If we are patient, water comes to us. In fact, water is with us always. In life, we are mostly water; and, in death, more completely so.
Even though most of the world’s surface is water, geography has less to do with our deep connection to water than the myriad ways we have acted in the world since the beginning of time. Some believe that the entire course of human history – our wars and inventions; our creativity and destructiveness; our folly and wisdom –can all be read from the text of water’s ever-changing molecular structure.
French immunologist Jacques Benveniste (1935-2004) is credited as the first scientist to espouse that water actually has memory and consciousness. For this still controversial theory, Dr. Benveniste was awarded two Ig Nobel Prizes – one in 1991, the other in 1998. The Ig Nobel parodies the prestigious Nobel Prize by “honor[ing] achievements that first make people laugh, then make them think.” I should confess that since I have always believed that the most natural and most immediate response to hearing the truth is laughter, I also believe that it’s possible there may be more to the Ig Nobel Prize than pure parody.
If we are patient, water and good science come to us.
Last week, I was sitting on the beach at the Outer Banks in North Carolina. Just days away from the Jewish New Year, the Day of Repentance, and the intervening Days of Awe – where I would pray, ask for forgiveness, repent, and do the most difficult of turning – back to the person I was meant to be – I was thinking a lot about water. The way Jacques Benveniste thought about water. And, the way Tashlich – a centuries-old ritual of symbolically casting away our sins and letting go of whatever is holding us back from a full turning and achieving a complete return to our true selves in the New Year – asks us to think about the power of water.
Water is with us always.
Water was central to the rest and rejuvenation I hoped would come from vacation. And, water was elemental to the integrity of the spiritual journey I would soon embark upon. As I looked far out into the ocean and more closely at the foam swirling around the tumbling seashells, I knew that what water gives; what it takes; what water holds; the secrets it keeps; and, what water whispers to us in the ebb and flow of its tides – shimmered with brilliance, and that every molecule of it was profound.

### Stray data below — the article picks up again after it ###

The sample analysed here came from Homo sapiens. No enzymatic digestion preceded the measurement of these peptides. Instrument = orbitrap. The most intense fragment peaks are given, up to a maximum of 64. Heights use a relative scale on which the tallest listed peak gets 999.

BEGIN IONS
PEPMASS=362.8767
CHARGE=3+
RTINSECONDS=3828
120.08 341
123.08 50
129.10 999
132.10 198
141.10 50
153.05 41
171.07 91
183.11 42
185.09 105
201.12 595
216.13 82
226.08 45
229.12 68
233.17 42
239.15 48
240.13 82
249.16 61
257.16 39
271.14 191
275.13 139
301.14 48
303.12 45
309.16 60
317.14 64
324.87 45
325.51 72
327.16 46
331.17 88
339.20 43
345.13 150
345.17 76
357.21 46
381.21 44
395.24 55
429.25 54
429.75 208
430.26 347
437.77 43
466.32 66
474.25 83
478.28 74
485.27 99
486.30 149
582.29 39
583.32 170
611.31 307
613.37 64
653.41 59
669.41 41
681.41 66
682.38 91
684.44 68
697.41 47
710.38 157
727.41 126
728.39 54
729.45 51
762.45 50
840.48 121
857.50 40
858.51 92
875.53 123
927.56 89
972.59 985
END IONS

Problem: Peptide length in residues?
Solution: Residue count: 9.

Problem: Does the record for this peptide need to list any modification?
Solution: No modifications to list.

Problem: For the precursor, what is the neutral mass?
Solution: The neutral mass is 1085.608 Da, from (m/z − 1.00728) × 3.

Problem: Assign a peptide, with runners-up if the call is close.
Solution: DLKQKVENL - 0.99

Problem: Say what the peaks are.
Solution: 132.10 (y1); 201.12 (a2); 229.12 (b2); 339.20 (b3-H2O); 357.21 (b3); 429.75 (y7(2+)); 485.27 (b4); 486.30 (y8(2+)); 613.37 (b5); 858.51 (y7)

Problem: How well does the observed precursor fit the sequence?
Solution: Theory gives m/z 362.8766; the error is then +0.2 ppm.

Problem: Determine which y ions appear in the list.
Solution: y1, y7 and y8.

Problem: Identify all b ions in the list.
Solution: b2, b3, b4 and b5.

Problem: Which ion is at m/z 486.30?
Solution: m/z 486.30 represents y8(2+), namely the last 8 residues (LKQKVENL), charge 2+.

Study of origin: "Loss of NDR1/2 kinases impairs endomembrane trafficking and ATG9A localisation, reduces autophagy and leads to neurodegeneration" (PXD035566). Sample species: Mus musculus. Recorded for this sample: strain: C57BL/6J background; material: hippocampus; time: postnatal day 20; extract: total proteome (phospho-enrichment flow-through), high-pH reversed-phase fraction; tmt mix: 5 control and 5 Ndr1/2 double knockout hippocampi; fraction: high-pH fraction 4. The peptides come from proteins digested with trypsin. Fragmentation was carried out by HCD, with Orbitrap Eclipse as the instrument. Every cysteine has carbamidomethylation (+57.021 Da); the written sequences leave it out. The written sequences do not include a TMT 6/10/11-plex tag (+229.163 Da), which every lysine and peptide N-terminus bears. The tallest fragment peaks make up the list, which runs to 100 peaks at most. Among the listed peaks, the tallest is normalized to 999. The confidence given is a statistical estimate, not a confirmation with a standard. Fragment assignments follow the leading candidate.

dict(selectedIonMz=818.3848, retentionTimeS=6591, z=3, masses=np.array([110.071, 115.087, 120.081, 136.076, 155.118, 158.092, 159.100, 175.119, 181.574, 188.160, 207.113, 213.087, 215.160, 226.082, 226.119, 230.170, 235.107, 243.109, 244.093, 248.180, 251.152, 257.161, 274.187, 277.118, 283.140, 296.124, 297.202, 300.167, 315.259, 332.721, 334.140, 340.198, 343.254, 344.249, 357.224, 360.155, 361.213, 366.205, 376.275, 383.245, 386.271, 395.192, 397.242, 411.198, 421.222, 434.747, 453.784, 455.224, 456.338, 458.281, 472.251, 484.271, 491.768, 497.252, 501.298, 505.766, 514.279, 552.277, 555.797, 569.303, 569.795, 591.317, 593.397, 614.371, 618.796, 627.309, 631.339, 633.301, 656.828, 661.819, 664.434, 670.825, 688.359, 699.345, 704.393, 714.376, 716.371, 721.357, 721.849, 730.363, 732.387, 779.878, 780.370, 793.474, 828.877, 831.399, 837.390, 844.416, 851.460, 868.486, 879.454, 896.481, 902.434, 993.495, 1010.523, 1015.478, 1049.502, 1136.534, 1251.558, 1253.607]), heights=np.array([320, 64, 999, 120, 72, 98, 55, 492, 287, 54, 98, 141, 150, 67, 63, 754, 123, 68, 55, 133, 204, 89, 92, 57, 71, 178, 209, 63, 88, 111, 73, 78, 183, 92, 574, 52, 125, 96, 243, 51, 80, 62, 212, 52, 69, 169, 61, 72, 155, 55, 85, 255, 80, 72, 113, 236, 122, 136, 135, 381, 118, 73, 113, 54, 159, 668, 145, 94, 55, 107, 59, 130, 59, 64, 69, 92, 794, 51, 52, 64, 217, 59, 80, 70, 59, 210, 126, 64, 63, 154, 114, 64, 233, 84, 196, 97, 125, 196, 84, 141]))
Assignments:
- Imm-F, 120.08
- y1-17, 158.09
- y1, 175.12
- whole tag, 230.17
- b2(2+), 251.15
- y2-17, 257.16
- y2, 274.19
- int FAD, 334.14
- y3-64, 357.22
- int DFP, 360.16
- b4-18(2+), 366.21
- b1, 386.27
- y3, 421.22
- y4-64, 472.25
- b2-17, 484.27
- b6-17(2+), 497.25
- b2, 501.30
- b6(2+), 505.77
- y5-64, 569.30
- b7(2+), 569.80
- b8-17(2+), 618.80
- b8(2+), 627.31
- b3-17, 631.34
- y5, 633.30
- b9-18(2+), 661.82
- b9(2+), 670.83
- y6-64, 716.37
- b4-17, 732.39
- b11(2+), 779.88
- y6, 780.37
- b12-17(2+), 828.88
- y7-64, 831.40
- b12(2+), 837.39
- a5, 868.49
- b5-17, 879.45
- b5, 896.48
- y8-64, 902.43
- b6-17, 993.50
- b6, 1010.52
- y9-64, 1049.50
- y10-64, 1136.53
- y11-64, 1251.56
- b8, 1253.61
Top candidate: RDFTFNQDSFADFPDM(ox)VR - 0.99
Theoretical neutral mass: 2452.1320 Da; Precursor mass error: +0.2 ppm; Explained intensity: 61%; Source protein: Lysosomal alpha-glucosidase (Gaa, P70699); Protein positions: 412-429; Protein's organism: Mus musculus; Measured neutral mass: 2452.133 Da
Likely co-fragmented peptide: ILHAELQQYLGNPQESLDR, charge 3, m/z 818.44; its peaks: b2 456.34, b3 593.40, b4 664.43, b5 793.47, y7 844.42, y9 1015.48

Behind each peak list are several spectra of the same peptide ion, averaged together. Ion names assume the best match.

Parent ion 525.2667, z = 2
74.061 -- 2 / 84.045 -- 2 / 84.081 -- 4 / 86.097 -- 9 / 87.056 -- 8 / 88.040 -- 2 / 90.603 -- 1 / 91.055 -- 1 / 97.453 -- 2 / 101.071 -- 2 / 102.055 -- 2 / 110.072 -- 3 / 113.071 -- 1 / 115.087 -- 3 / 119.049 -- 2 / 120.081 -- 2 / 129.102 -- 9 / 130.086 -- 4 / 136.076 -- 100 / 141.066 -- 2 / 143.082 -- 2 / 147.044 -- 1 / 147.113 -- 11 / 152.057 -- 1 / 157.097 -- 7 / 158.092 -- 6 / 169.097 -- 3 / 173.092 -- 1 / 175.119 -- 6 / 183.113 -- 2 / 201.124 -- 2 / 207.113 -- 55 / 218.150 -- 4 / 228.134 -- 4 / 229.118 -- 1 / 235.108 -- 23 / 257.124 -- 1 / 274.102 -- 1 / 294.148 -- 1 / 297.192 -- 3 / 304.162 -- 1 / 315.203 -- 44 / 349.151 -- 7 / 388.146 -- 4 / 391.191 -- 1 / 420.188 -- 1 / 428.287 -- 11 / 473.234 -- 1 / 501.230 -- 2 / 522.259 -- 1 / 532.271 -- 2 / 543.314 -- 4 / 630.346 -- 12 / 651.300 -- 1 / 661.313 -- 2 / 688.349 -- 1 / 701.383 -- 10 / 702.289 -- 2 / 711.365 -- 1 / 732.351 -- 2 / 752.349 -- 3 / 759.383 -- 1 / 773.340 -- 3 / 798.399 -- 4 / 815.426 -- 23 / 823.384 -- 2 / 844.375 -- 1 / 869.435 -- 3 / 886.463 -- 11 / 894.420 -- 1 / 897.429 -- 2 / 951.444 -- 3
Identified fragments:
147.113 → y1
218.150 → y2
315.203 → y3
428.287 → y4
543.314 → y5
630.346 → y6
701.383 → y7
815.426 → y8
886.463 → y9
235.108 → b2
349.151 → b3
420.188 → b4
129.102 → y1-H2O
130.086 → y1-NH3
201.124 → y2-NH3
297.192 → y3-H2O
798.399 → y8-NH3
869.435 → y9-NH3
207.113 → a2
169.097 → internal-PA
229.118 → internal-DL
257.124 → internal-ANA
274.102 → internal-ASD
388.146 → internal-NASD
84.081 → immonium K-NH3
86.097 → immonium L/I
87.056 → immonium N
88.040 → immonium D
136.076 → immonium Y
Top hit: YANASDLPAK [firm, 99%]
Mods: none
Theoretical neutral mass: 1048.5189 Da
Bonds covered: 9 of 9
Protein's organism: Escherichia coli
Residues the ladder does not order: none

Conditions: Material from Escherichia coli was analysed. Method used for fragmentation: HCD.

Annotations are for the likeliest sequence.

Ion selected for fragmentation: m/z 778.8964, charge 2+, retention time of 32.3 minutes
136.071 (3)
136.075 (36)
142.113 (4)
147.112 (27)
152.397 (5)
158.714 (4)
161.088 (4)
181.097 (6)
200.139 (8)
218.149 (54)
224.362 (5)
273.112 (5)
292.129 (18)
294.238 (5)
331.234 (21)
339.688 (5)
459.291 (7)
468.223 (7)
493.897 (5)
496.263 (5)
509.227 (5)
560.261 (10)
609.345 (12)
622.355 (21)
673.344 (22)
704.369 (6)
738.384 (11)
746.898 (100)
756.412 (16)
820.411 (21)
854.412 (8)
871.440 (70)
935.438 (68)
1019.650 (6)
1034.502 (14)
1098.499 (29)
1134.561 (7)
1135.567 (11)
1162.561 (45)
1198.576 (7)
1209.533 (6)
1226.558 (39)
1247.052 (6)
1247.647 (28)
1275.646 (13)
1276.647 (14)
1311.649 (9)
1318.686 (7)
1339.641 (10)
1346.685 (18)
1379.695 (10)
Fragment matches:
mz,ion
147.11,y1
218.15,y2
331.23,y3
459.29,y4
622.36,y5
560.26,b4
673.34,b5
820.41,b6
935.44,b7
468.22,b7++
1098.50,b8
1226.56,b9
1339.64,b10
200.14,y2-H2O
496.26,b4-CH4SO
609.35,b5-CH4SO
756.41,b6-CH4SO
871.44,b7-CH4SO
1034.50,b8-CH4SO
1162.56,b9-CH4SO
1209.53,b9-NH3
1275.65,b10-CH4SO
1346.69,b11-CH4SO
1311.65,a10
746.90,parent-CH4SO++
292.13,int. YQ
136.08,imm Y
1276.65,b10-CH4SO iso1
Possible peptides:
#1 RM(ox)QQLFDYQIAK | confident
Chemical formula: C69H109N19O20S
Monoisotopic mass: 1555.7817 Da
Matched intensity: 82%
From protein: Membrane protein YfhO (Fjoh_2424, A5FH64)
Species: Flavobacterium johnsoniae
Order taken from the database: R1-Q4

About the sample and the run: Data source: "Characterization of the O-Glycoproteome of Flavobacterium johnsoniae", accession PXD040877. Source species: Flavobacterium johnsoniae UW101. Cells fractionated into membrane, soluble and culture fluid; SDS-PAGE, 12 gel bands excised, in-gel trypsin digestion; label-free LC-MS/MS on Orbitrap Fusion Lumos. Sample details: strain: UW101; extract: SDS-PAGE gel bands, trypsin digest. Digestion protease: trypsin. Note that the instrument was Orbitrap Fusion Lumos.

In the ritual of Tashlich at the New Year, some people follow the custom of casting small pebbles, a few bread crumbs, or a little bird seed into a body of moving water to tangibly remind them of what they want to let go of in the coming year so that they can make room within themselves for more goodness and have greater capacity for transformational change.
Water accepts and saves what we offer it. It keeps and remembers our intentions and promises. Researcher and author Masaru Emoto (1943-2014) visually captured the powerful influence of human thoughts, words, and actions on the formation of water crystals. He found that crystals that formed after water is exposed to destructive thoughts looked far different than crystals that formed after being exposed to expressions of love and appreciation.
Whatever you may believe, whatever science you may trust, water holds many mysteries that we may need more human evolutionary time to be fully attuned to.
For the New Year and in closing, I would like to offer you two poems – one from Rabbi Rachel Barenblat, entitled A Prayer for Tashlich; and, one from Maura Eichner, SSND (1915-2009), entitled After Silence. Each poem will lead you to water. Perhaps, it will also lead you to the person you were created to be.
A Prayer for Tashlich
Here I am again
ready to let go of my mistakes.
Help me to release myself
from all the ways I've missed the mark.
Help me to stop carrying
the karmic baggage of my poor choices.
As I cast this bread upon the waters
lift my troubles off my shoulders.
Help me to know that last year is over,
washed away like crumbs in the current.
Open my heart to blessing and gratitude.
Renew my soul as the dew renews the grasses.
And we say together:
Down the mountainside
cool spray of glacier water
falls into the meadows of wild flowers.
From this faraway place, you send
love’s improvident gift;
wild blue flax, yellow
cone flower, stiff-petalled
Indian blanket seeds. Disbelieving,
I sift them into moist soil.
Today, in the live universe
of a flower pot, silken leaves
spear upward; a fragrant
of the day creation.
The gift is so much the giver.
I bend to the pale green
like an amateur trying
to photograph butterflies
drinking from a stream.